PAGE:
KCP&L reaches key settlement in proposed purchase of Westar; future of Lawrence power plant unclear
Kansas City Power & Light has reached an agreement with the staff of the Missouri Public Service Commission that should eliminate one key question in the utility’s proposed $12 billion merger with Topeka-based Westar Energy.
Lawrence residents, though, may still have a significant question about the merger of two of the region’s largest electric providers: What will happen to Westar’s coal-fired power plant just outside the Lawrence city limits?
Terry Bassham, chairman and CEO of KCP&L, told a Lawrence crowd Thursday that it was still too early to know how the merger will impact the Lawrence Energy Center, which employs about 100 people and is one of the county’s largest payers of property tax.
Bassham said the proposed merger will give the combined company more options in how it produces power.
“We will continue to look for the best opportunities across the board,” Bassham said at a luncheon for economic development leaders, business leaders and others interested in the proposed merger. “I do know it is a great plant, though.”
The plant in recent years was upgraded with scrubbers and other cleaner coal technology.
KCP&L and its parent company, Great Plains Energy, announced in May that it had reached a deal to buy Westar Energy for $12.2 billion. Westar is the largest electric provider in Kansas, and is the dominant electric utility in Lawrence.
The deal, however, must still win regulatory approval. Questions have emerged about whether the Missouri Public Service Commission would seek to halt the deal out of fear that the additional debt taken on by Great Plains Energy would harm Missouri utility customers.
At Thursday’s event, KCP&L leaders said they filed a settlement on Wednesday with the staff of the Missouri Public Service Commission that provided more information and assurances about the soundness of the deal, said Chuck Caisley, vice president of marketing and public affairs for KCP&L. The settlement also includes provisions about how Missouri utility customers would be impacted if the combined company faltered. As part of the settlement, the staff has agreed to not seek jurisdiction in the case, which is a sign the staff does not plan to object to the acquisition.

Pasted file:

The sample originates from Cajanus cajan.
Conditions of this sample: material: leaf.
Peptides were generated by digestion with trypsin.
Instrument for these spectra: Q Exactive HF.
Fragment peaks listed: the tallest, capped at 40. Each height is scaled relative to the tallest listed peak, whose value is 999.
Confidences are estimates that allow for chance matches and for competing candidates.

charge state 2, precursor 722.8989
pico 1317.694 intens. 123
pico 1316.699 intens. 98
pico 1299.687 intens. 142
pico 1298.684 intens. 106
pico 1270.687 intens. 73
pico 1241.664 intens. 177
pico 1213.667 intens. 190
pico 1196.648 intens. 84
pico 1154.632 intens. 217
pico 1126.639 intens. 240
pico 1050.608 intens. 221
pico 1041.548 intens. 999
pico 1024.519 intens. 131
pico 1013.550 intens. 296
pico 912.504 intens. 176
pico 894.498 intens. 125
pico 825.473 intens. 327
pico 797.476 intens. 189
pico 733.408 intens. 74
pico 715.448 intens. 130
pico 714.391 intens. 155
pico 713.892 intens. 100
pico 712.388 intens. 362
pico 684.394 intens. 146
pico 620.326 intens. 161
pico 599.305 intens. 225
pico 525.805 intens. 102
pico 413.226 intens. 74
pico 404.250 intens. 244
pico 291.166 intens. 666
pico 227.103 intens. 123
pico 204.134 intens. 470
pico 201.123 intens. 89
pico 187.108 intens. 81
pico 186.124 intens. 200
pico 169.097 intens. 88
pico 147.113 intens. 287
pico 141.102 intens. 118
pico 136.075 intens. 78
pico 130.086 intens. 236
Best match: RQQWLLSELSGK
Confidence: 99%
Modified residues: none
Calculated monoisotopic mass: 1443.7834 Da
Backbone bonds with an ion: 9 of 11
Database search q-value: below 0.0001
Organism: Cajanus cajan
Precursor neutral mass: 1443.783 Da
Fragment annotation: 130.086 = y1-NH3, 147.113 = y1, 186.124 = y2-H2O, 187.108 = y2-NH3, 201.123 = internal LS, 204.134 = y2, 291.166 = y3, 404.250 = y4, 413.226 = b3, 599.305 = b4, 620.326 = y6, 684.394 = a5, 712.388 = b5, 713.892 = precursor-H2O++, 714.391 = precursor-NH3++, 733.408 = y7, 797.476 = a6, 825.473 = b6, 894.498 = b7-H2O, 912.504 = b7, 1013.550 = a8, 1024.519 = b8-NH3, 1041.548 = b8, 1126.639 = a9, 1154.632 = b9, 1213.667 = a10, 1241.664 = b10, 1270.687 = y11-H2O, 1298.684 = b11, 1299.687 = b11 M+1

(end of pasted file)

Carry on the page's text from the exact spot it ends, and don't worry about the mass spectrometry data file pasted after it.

Caisley said the Missouri Public Service Commission may still hold hearings on the acquisition. However, if the regulatory staff doesn’t object to the acquisition, that makes it unlikely that the commission would seek to scuttle the deal.
An attempt to reach a spokesperson with the regulatory commission wasn’t successful Thursday evening, and a copy of the filing wasn’t immediately available.
The proposed acquisition still faces multiple regulatory hearings in Kansas. The Kansas Corporation Commission is set to have a hearing on the acquisition on Dec. 5, Caisley said. The KCC’s website didn’t yet have a time or place for that hearing listed on Thursday afternoon.
The KCC has said it will issue a decision on the hearing by mid-April. In August, several parties intervened in the case. They include: the Kansas Citizens’ Utility Ratepayer Board, a state agency that represents residential and small business customers; Midwest Energy, a utility company that buys electricity from Westar; Occidental Chemical, one of the largest industrial electric consumers in the state; and two chapters of the International Brotherhood of Electrical Workers.
Thursday’s event featured Bassham — who would serve as chairman and CEO of the combined company — and Mark Ruelle, president and CEO of Westar. Other topics discussed at the luncheon at Arterra Event Gallery included:
• The name of both companies is likely to change after the merger. Bassham said he thought it was important to have one name for the entire company, but he said he’s uncertain that the Kansas City reference in the KCP&L name would be effective in other Kansas communities. Bassham said it likely would take leaders 12 to 18 months after the acquisition is finalized to come up with a new name for the utilities.
• Bassham reiterated support for keeping Westar’s offices in downtown Topeka. Bassham said it was too early to say exactly which employees would be staying in the Topeka offices, but he said the company is committed to keeping senior management-level positions in Topeka. The corporate headquarters of Great Plains Energy will remain in Kansas City, Mo., although Bassham did note that the new company will have more Kansas electric customers than Missouri customers.
• Company officials did not provide any estimates for how many employees may be laid off as part of the merger. Westar’s Ruelle, though, said a surge in baby boomers retiring has Westar’s natural attrition rate at about 5 percent, which he said is one way the company may be able to reduce the number of layoffs as part of the deal.
• Bassman pledged that service levels under the new company will be as good as or better than what Westar is currently providing. He said electric rates are not likely to decline as part of the deal, but he said the efficiencies of the new company should cause rates to increase more slowly and less frequently.